What is 'substantively different', you might well ask. I have always said (as an former IT consultant) that the only way computers will ever be intelligent is if we radically redefine the meaning of intelligence. I will write about AI in detail another time, for now it is sufficient to say computers can match strings on binary digits and through a huge number of logical steps can convert binary strings into letters, numbers and symbols humans understand. but the computer has no way of inferring meaning from those strings. So if I post a body of text in my Greenteeth or Daily Stirrer pages, at Authorsden and here in Wikinut, it will be picked up by a duplicate content checker but not penalised by a search engine because the navigation and extra information surrounding the body text is enough to make the page substantively different. We can network our pages and boost traffic at all of them. (when I get back from a short break in Majorca I will reveal a few traffic catching tricks.)

So, dare I say <b>The Revolution Starts Here</b>. are we going to let the profiteers and purveyors of dross and gossip hijack the web, the peoples' medium, as they hijacked television, radio and print media. Are we going to surrender our right of free speech because we are to lazy to exercise it. Or are we going to become "dissentious rogues" to borrow a phrase from Shakespeare's Coriolanus, to reject the mainstream, question, challenge, create, discuss and by doping so to arrive at a truly diverse range of valid points of view and present users with interesting, entertaining and stimulating ideas. That is the way we will take back the Internet and regain control of our lives from the Corporate Imperialists.

Tags

Content, Google, Internet, Search, Technology

Meet the author

author avatar Ian R Thorpe
Born Manchester UK, 1948. varied early career from clerk via construction site worker and street trader to I T consultant. Performance poet, broadcaster, fiction writer and essayist on many topics.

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Comments

author avatar Mark Gordon Brown
15th Oct 2015 (#)

It must be said over and over that not everyone uses Google, I personally like to use 2 or 3 different search engines as I find that when I do I can truly find more interesting articles!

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author avatar Ian R Thorpe
15th Oct 2015 (#)

That's a good pooint Mark, I have never used Google as my search engine of choice (I use them for 'research purposes at times - gotta see what the enemy is up to) But there is no doubt they have held an unhealthily dominance of the web for many years. In this article I chose to address that, later I'll move to how we fight back and how we protect this site and others from eventually being crushed by Google's greed for control.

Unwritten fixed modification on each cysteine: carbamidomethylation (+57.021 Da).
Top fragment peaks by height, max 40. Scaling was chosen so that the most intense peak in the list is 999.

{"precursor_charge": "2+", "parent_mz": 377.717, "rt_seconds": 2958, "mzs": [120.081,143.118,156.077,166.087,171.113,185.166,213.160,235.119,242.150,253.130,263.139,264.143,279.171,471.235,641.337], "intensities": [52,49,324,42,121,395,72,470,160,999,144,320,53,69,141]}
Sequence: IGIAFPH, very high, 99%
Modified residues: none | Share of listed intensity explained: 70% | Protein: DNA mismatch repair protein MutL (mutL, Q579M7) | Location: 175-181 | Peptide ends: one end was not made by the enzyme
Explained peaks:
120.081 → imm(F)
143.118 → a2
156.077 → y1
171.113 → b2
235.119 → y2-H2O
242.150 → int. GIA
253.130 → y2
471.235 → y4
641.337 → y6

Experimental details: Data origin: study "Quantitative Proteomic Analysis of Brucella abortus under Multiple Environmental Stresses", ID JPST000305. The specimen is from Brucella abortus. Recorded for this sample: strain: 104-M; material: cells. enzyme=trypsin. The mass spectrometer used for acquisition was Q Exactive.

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author avatar Ian R Thorpe
15th Oct 2015 (#)

There was another comment here until I opened the reply window to respond, then when I started to type the text box and comment both disappeared. Sorry Siva, you comment was appreciated, and the point about Google spreading its tentacles beyod the web (and into areas I personally find disturbing) will be addressed in another post. Let's hope the comment returns as mysteriously as it disappeared, then everyone can read it.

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author avatar Sivaramakrishnan A
15th Oct 2015 (#)

I can understand Ian, no issues.

My take was that our technology march should not be led by profit motive, greed of few, but embrace inclusiveness to benefit all. Now it looks more like few trying to run away with the spoils.

When I point towards an idealistic path, some tend to dismiss it as - it is never going to happen - but we should keep trying so that democracy and freedom have meaning for the vast majority.

China and Russia have their own agenda to grapple with - to deny voice to their people with a top down approach to entrench the hold of few - siva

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author avatar Ian R Thorpe
16th Oct 2015 (#)

Thanks for redoing that and you make very good points. We must of course keep fighting to protect our individual freedoms and national/regional cultures and I do feel that here in Europe there is a change of mood among the mass of people, loss of trust in government has been augmented by a revival of the positive kind of nationalism (well, mostly the positive kind).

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author avatar kaylar
17th Oct 2015 (#)

I was writing about alternative search engines, and posted it here but it disappeared.

I just wrote something, which is waiting for review which bounces off something Mark mentioned, which I know for a fact, the introduction of Knol directly after the Panda, and the failure of Knol.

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author avatar Ian R Thorpe
25th Oct 2015 (#)

Sorry for delay replying, I've been on holiday in Majorca during which time, amazingly, I could find no time for the internet (LOL). I will do some catching up on your posts on search technology and swap some ideas with you.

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author avatar Retired
18th Oct 2015 (#)

It seems to me that the problem boils down to the nature of the Internet - what purposes does it serve, and what rights do people have over what appears on it?